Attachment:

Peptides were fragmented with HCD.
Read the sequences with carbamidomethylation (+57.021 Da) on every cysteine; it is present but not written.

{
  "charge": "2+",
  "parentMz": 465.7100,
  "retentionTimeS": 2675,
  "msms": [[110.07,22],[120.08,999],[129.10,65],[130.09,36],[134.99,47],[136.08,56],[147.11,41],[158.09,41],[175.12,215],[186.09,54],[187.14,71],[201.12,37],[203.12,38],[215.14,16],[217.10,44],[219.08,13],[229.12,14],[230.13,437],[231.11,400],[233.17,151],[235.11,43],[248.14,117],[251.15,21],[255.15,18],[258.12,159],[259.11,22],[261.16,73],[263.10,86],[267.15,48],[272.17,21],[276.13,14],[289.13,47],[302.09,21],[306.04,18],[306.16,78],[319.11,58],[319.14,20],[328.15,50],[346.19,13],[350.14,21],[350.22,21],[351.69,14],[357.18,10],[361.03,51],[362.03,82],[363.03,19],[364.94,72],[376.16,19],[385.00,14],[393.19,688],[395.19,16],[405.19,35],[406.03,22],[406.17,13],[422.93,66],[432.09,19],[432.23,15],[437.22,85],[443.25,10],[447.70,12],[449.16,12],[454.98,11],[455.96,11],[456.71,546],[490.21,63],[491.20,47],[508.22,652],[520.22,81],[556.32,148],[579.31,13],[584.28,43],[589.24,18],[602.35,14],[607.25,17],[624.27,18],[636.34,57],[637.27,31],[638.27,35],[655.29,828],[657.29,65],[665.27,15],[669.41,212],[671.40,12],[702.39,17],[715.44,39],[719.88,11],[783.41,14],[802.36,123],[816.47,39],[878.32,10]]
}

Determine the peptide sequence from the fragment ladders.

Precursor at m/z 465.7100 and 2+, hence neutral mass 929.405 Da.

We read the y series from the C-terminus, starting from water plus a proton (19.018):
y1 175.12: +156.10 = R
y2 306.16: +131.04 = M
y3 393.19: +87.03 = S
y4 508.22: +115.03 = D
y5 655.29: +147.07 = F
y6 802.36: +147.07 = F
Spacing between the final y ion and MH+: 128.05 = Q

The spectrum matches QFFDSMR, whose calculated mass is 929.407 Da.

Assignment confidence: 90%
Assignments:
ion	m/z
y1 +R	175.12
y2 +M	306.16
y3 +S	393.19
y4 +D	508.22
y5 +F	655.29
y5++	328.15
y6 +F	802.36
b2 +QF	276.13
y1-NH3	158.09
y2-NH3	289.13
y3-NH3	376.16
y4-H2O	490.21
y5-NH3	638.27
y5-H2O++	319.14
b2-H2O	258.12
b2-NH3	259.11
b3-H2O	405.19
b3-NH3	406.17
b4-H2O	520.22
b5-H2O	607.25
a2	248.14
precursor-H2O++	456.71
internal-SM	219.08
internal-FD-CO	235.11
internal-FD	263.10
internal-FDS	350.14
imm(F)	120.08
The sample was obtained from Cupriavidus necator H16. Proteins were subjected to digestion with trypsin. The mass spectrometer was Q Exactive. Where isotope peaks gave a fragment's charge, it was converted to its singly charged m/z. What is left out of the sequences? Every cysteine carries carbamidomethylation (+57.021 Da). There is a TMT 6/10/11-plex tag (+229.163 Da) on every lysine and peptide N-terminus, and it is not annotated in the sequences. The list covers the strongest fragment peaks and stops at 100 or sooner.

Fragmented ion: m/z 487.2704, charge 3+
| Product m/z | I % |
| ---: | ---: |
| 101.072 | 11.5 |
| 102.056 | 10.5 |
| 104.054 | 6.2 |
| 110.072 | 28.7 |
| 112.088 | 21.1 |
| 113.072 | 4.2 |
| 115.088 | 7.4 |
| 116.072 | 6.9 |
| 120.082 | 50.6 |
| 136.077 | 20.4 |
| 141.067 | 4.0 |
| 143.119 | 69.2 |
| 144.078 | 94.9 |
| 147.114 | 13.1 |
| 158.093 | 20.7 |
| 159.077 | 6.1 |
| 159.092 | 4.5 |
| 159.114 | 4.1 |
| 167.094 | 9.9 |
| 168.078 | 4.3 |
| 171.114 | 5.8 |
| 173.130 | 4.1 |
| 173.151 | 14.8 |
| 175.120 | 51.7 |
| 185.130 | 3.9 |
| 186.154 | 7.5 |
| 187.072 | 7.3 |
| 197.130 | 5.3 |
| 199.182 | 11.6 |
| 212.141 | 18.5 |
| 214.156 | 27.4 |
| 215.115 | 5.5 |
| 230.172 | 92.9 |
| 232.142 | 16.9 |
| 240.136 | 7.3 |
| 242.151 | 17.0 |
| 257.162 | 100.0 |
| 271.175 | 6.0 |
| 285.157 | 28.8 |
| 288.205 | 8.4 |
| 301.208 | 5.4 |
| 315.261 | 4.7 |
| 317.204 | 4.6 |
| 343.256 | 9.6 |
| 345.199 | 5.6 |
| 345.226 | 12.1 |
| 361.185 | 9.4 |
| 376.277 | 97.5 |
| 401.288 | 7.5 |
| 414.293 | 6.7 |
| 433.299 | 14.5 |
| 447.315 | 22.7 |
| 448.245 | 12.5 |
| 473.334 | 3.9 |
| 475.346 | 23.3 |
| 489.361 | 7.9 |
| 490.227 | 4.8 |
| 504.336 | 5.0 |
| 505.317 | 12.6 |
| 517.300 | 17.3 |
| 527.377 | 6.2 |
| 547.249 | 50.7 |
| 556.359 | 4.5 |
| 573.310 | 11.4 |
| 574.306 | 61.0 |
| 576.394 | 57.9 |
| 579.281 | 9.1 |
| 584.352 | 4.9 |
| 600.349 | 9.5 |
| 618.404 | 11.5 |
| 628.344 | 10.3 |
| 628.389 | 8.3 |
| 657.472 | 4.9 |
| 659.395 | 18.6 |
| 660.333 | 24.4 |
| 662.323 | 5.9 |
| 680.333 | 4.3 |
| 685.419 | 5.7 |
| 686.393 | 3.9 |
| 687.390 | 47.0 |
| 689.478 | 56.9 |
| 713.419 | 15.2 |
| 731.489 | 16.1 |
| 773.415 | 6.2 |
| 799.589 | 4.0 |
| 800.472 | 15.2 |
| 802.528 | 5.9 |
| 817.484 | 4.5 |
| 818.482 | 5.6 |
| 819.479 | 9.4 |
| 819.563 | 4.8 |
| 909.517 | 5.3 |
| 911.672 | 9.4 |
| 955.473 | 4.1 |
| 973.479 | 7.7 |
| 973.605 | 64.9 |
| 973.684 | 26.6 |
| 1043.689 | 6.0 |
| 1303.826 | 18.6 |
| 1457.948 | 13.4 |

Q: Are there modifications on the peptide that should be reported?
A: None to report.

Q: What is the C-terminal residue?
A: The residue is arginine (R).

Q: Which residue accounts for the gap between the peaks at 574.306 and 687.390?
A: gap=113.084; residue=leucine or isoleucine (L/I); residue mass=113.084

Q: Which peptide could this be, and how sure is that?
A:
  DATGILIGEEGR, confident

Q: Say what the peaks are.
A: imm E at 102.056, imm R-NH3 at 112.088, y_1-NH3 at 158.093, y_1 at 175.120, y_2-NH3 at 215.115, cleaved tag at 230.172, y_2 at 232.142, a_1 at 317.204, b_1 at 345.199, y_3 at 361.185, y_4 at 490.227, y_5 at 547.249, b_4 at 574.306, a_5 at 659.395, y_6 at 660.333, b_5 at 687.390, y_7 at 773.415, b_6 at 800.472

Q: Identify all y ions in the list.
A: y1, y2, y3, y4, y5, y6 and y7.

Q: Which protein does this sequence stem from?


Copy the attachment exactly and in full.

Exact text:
Peptides were fragmented with HCD.
Read the sequences with carbamidomethylation (+57.021 Da) on every cysteine; it is present but not written.

{
  "charge": "2+",
  "parentMz": 465.7100,
  "retentionTimeS": 2675,
  "msms": [[110.07,22],[120.08,999],[129.10,65],[130.09,36],[134.99,47],[136.08,56],[147.11,41],[158.09,41],[175.12,215],[186.09,54],[187.14,71],[201.12,37],[203.12,38],[215.14,16],[217.10,44],[219.08,13],[229.12,14],[230.13,437],[231.11,400],[233.17,151],[235.11,43],[248.14,117],[251.15,21],[255.15,18],[258.12,159],[259.11,22],[261.16,73],[263.10,86],[267.15,48],[272.17,21],[276.13,14],[289.13,47],[302.09,21],[306.04,18],[306.16,78],[319.11,58],[319.14,20],[328.15,50],[346.19,13],[350.14,21],[350.22,21],[351.69,14],[357.18,10],[361.03,51],[362.03,82],[363.03,19],[364.94,72],[376.16,19],[385.00,14],[393.19,688],[395.19,16],[405.19,35],[406.03,22],[406.17,13],[422.93,66],[432.09,19],[432.23,15],[437.22,85],[443.25,10],[447.70,12],[449.16,12],[454.98,11],[455.96,11],[456.71,546],[490.21,63],[491.20,47],[508.22,652],[520.22,81],[556.32,148],[579.31,13],[584.28,43],[589.24,18],[602.35,14],[607.25,17],[624.27,18],[636.34,57],[637.27,31],[638.27,35],[655.29,828],[657.29,65],[665.27,15],[669.41,212],[671.40,12],[702.39,17],[715.44,39],[719.88,11],[783.41,14],[802.36,123],[816.47,39],[878.32,10]]
}

Determine the peptide sequence from the fragment ladders.

Precursor at m/z 465.7100 and 2+, hence neutral mass 929.405 Da.

We read the y series from the C-terminus, starting from water plus a proton (19.018):
y1 175.12: +156.10 = R
y2 306.16: +131.04 = M
y3 393.19: +87.03 = S
y4 508.22: +115.03 = D
y5 655.29: +147.07 = F
y6 802.36: +147.07 = F
Spacing between the final y ion and MH+: 128.05 = Q

The spectrum matches QFFDSMR, whose calculated mass is 929.407 Da.

Assignment confidence: 90%
Assignments:
ion	m/z
y1 +R	175.12
y2 +M	306.16
y3 +S	393.19
y4 +D	508.22
y5 +F	655.29
y5++	328.15
y6 +F	802.36
b2 +QF	276.13
y1-NH3	158.09
y2-NH3	289.13
y3-NH3	376.16
y4-H2O	490.21
y5-NH3	638.27
y5-H2O++	319.14
b2-H2O	258.12
b2-NH3	259.11
b3-H2O	405.19
b3-NH3	406.17
b4-H2O	520.22
b5-H2O	607.25
a2	248.14
precursor-H2O++	456.71
internal-SM	219.08
internal-FD-CO	235.11
internal-FD	263.10
internal-FDS	350.14
imm(F)	120.08
The sample was obtained from Cupriavidus necator H16. Proteins were subjected to digestion with trypsin. The mass spectrometer was Q Exactive. Where isotope peaks gave a fragment's charge, it was converted to its singly charged m/z. What is left out of the sequences? Every cysteine carries carbamidomethylation (+57.021 Da). There is a TMT 6/10/11-plex tag (+229.163 Da) on every lysine and peptide N-terminus, and it is not annotated in the sequences. The list covers the strongest fragment peaks and stops at 100 or sooner.

Fragmented ion: m/z 487.2704, charge 3+
| Product m/z | I % |
| ---: | ---: |
| 101.072 | 11.5 |
| 102.056 | 10.5 |
| 104.054 | 6.2 |
| 110.072 | 28.7 |
| 112.088 | 21.1 |
| 113.072 | 4.2 |
| 115.088 | 7.4 |
| 116.072 | 6.9 |
| 120.082 | 50.6 |
| 136.077 | 20.4 |
| 141.067 | 4.0 |
| 143.119 | 69.2 |
| 144.078 | 94.9 |
| 147.114 | 13.1 |
| 158.093 | 20.7 |
| 159.077 | 6.1 |
| 159.092 | 4.5 |
| 159.114 | 4.1 |
| 167.094 | 9.9 |
| 168.078 | 4.3 |
| 171.114 | 5.8 |
| 173.130 | 4.1 |
| 173.151 | 14.8 |
| 175.120 | 51.7 |
| 185.130 | 3.9 |
| 186.154 | 7.5 |
| 187.072 | 7.3 |
| 197.130 | 5.3 |
| 199.182 | 11.6 |
| 212.141 | 18.5 |
| 214.156 | 27.4 |
| 215.115 | 5.5 |
| 230.172 | 92.9 |
| 232.142 | 16.9 |
| 240.136 | 7.3 |
| 242.151 | 17.0 |
| 257.162 | 100.0 |
| 271.175 | 6.0 |
| 285.157 | 28.8 |
| 288.205 | 8.4 |
| 301.208 | 5.4 |
| 315.261 | 4.7 |
| 317.204 | 4.6 |
| 343.256 | 9.6 |
| 345.199 | 5.6 |
| 345.226 | 12.1 |
| 361.185 | 9.4 |
| 376.277 | 97.5 |
| 401.288 | 7.5 |
| 414.293 | 6.7 |
| 433.299 | 14.5 |
| 447.315 | 22.7 |
| 448.245 | 12.5 |
| 473.334 | 3.9 |
| 475.346 | 23.3 |
| 489.361 | 7.9 |
| 490.227 | 4.8 |
| 504.336 | 5.0 |
| 505.317 | 12.6 |
| 517.300 | 17.3 |
| 527.377 | 6.2 |
| 547.249 | 50.7 |
| 556.359 | 4.5 |
| 573.310 | 11.4 |
| 574.306 | 61.0 |
| 576.394 | 57.9 |
| 579.281 | 9.1 |
| 584.352 | 4.9 |
| 600.349 | 9.5 |
| 618.404 | 11.5 |
| 628.344 | 10.3 |
| 628.389 | 8.3 |
| 657.472 | 4.9 |
| 659.395 | 18.6 |
| 660.333 | 24.4 |
| 662.323 | 5.9 |
| 680.333 | 4.3 |
| 685.419 | 5.7 |
| 686.393 | 3.9 |
| 687.390 | 47.0 |
| 689.478 | 56.9 |
| 713.419 | 15.2 |
| 731.489 | 16.1 |
| 773.415 | 6.2 |
| 799.589 | 4.0 |
| 800.472 | 15.2 |
| 802.528 | 5.9 |
| 817.484 | 4.5 |
| 818.482 | 5.6 |
| 819.479 | 9.4 |
| 819.563 | 4.8 |
| 909.517 | 5.3 |
| 911.672 | 9.4 |
| 955.473 | 4.1 |
| 973.479 | 7.7 |
| 973.605 | 64.9 |
| 973.684 | 26.6 |
| 1043.689 | 6.0 |
| 1303.826 | 18.6 |
| 1457.948 | 13.4 |

Q: Are there modifications on the peptide that should be reported?
A: None to report.

Q: What is the C-terminal residue?
A: The residue is arginine (R).

Q: Which residue accounts for the gap between the peaks at 574.306 and 687.390?
A: gap=113.084; residue=leucine or isoleucine (L/I); residue mass=113.084

Q: Which peptide could this be, and how sure is that?
A:
  DATGILIGEEGR, confident

Q: Say what the peaks are.
A: imm E at 102.056, imm R-NH3 at 112.088, y_1-NH3 at 158.093, y_1 at 175.120, y_2-NH3 at 215.115, cleaved tag at 230.172, y_2 at 232.142, a_1 at 317.204, b_1 at 345.199, y_3 at 361.185, y_4 at 490.227, y_5 at 547.249, b_4 at 574.306, a_5 at 659.395, y_6 at 660.333, b_5 at 687.390, y_7 at 773.415, b_6 at 800.472

Q: Identify all y ions in the list.
A: y1, y2, y3, y4, y5, y6 and y7.

Q: Which protein does this sequence stem from?